Long-time UK soldier became farmer in NZ

18:32, Feb 14 2013

Thousands of Queen Victoria's loyal subjects turned out at the Auckland Domain in 1900 to celebrate their monarch's 81st birthday.

Among them were old medal-wearing soldiers, including many who'd fought in the land wars against Maori during the half century prior.

They lined up with their modern day counterparts for the firing of a royal salute in front of dignitaries and an admiring public.

James Quedley was of the more seasoned of their number having served 21 years and 302 days with the British army as a younger man.

The 73 year-old was born as James Quartley in Somerset, England and was baptised in 1828.

His father was an agricultural labourer and the family lived in a cottage adjoining the farm where its patriarch worked.


The boy had his sights set on a military career from an early age and enlisted with the 55th Foot Regiment at Devonport in the UK when he was just 17.

It was a decision that took him to far flung corners of the globe as Private Quedley - the name he assumed on becoming a soldier.

He fought throughout the vicious and bloody Crimean War as part of the British, French, Turkish and Sardinian alliance against Russia between 1853 and 1856.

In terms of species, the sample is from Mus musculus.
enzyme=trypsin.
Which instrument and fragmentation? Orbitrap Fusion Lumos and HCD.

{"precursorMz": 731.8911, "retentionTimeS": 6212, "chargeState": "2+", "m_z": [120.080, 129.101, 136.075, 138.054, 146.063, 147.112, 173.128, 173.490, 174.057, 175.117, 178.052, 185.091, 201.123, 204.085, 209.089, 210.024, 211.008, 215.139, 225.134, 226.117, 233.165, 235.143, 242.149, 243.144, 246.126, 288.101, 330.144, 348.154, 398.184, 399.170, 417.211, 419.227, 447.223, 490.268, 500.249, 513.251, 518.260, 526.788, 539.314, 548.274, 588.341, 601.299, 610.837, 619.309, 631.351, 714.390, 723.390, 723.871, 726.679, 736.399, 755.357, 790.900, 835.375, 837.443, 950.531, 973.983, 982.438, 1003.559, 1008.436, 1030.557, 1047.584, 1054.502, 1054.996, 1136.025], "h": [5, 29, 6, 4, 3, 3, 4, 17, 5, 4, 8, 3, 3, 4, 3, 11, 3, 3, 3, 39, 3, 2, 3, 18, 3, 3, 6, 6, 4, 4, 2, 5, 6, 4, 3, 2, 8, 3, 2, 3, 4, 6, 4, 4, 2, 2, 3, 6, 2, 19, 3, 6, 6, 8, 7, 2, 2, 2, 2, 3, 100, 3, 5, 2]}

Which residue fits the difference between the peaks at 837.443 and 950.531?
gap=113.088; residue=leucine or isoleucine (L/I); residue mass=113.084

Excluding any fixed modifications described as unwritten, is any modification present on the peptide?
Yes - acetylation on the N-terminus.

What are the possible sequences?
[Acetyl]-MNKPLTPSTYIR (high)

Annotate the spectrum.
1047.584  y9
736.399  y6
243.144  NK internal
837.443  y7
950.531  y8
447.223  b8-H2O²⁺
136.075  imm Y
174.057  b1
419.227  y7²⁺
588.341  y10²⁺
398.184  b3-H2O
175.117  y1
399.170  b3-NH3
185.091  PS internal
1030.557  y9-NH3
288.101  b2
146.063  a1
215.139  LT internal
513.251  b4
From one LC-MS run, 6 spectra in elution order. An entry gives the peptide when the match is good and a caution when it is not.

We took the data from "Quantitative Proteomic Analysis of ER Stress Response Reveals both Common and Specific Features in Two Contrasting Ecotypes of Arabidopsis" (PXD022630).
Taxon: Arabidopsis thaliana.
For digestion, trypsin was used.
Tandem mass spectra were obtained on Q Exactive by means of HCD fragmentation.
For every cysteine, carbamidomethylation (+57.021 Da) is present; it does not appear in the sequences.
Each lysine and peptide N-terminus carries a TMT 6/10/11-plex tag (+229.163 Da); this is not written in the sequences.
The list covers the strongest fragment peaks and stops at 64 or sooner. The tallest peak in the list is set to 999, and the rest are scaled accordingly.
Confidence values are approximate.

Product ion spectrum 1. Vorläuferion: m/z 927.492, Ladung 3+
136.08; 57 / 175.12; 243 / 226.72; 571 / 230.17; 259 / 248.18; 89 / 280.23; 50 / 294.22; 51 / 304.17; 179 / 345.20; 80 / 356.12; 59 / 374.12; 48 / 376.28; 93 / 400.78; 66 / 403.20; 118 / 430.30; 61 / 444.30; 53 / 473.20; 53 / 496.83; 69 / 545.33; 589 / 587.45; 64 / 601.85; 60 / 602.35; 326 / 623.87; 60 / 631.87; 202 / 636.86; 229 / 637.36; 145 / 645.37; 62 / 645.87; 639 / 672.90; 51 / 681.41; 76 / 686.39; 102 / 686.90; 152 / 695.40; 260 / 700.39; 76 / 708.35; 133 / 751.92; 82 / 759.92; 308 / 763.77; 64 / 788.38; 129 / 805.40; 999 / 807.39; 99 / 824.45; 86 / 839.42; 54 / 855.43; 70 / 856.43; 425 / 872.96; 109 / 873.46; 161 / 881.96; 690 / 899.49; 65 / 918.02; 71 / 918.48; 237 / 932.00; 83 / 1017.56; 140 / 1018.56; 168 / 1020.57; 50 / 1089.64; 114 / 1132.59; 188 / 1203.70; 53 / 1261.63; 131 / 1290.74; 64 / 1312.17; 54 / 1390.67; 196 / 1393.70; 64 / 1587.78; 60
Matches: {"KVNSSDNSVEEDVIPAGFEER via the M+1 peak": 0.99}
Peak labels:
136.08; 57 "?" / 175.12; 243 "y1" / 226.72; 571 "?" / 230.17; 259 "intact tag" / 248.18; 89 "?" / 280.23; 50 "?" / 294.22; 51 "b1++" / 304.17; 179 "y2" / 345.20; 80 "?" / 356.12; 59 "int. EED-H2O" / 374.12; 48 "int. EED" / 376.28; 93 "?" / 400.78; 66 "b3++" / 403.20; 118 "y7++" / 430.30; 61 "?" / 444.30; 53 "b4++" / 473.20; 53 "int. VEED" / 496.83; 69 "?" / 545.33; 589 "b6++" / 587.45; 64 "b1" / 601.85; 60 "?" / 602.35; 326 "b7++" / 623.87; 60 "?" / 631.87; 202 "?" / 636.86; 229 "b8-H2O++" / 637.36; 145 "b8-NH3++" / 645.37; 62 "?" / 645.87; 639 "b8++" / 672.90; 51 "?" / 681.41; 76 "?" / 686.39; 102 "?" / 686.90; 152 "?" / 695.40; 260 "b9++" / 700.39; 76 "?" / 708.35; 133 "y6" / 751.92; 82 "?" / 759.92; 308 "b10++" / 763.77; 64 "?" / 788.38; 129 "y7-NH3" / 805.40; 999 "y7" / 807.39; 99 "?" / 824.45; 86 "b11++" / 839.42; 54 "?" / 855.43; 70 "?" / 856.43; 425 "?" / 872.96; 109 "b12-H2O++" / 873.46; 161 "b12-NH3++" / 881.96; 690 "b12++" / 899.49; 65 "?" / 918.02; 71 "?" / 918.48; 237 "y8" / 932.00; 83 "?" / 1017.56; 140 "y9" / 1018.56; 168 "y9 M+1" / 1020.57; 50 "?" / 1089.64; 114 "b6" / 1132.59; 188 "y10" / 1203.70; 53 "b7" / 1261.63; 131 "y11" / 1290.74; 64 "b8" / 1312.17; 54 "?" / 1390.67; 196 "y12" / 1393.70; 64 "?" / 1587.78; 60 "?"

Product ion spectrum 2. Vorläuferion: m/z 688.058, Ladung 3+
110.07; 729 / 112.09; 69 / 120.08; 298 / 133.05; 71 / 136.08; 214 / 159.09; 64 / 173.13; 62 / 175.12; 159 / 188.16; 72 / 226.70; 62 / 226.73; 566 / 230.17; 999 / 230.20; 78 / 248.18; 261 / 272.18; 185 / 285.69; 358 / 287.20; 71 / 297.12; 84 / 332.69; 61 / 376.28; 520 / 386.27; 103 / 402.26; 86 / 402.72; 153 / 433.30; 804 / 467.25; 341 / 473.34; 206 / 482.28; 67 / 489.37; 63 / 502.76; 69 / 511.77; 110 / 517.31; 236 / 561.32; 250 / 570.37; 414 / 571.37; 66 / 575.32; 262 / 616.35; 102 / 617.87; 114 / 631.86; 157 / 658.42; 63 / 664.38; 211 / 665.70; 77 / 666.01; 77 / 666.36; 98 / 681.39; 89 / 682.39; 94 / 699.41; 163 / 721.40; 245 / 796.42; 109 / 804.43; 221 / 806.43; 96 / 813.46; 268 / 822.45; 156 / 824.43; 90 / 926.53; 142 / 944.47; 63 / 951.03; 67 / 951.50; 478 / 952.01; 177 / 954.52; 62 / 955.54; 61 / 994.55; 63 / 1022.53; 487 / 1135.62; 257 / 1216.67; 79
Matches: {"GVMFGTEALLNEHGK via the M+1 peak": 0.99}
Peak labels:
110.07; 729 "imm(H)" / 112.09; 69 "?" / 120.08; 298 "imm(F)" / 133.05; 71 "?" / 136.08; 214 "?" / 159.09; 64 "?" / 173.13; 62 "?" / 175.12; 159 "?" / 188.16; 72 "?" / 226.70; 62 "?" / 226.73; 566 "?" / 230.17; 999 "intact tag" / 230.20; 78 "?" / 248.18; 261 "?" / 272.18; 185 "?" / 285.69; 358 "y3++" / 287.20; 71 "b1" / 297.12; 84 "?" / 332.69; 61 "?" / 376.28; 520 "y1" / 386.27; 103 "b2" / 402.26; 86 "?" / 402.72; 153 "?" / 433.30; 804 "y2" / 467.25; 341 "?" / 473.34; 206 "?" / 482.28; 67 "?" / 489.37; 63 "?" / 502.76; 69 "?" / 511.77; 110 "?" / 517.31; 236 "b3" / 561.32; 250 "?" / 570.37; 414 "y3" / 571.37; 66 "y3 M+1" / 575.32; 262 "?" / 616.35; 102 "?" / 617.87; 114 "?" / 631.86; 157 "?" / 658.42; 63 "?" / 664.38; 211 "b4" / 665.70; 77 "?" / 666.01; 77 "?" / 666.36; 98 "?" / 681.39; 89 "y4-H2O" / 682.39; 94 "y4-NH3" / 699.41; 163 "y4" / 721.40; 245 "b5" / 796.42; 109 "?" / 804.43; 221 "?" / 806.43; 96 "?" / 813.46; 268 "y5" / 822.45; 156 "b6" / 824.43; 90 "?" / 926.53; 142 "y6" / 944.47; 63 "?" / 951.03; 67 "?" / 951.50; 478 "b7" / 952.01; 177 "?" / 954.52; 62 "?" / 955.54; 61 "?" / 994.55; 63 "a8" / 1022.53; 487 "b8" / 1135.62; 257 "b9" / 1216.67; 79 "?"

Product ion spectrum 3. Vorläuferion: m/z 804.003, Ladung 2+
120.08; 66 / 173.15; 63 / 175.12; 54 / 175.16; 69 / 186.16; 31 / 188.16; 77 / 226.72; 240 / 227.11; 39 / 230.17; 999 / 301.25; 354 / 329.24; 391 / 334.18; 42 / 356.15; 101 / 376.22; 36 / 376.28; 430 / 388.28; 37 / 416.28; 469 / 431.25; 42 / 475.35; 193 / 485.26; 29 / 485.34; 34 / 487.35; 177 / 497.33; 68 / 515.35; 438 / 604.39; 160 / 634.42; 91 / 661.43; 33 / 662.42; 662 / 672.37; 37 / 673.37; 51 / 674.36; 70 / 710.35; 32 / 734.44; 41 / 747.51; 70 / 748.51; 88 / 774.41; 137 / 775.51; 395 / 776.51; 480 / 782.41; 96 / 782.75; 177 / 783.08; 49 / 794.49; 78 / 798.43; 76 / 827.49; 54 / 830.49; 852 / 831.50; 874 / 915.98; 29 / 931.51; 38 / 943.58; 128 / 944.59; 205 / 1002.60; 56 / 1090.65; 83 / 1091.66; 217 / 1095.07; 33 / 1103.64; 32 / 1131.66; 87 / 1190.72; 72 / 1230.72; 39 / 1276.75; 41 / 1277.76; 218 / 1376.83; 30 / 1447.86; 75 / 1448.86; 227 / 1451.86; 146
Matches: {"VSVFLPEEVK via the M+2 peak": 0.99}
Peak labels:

Religious differences and strategic positioning in the Middle East were at the centre of the bloody conflict in which more than 500,000 people died.

Quedley distinguished himself on a number of occasions through good conduct and received a number of badges and medals.

He first visited New Zealand as a member of the 14 Foot Regiment that arrived from Ireland in November 1860 and spent the next six years engaged in fighting around the Taranaki and Waikato regions. With him was his wife Mary and their children.

Quedley was shipped to Melbourne where he transferred to yet another regiment a few months before being deemed medically unfit for further service and was discharged.

He returned to his family in New Zealand and eventually settled in Auckland where, on a military pension, he qualified for a land grant of 50 acres in the Pakuranga and East Tamaki area.

He was living in Howick when Mary died in 1906 and was buried at Waikumete cemetery.

Quedley joined her there in 1918. His medals and uniform were donated to the Auckland War Memorial Museum by a son in the years that followed.

Western Leader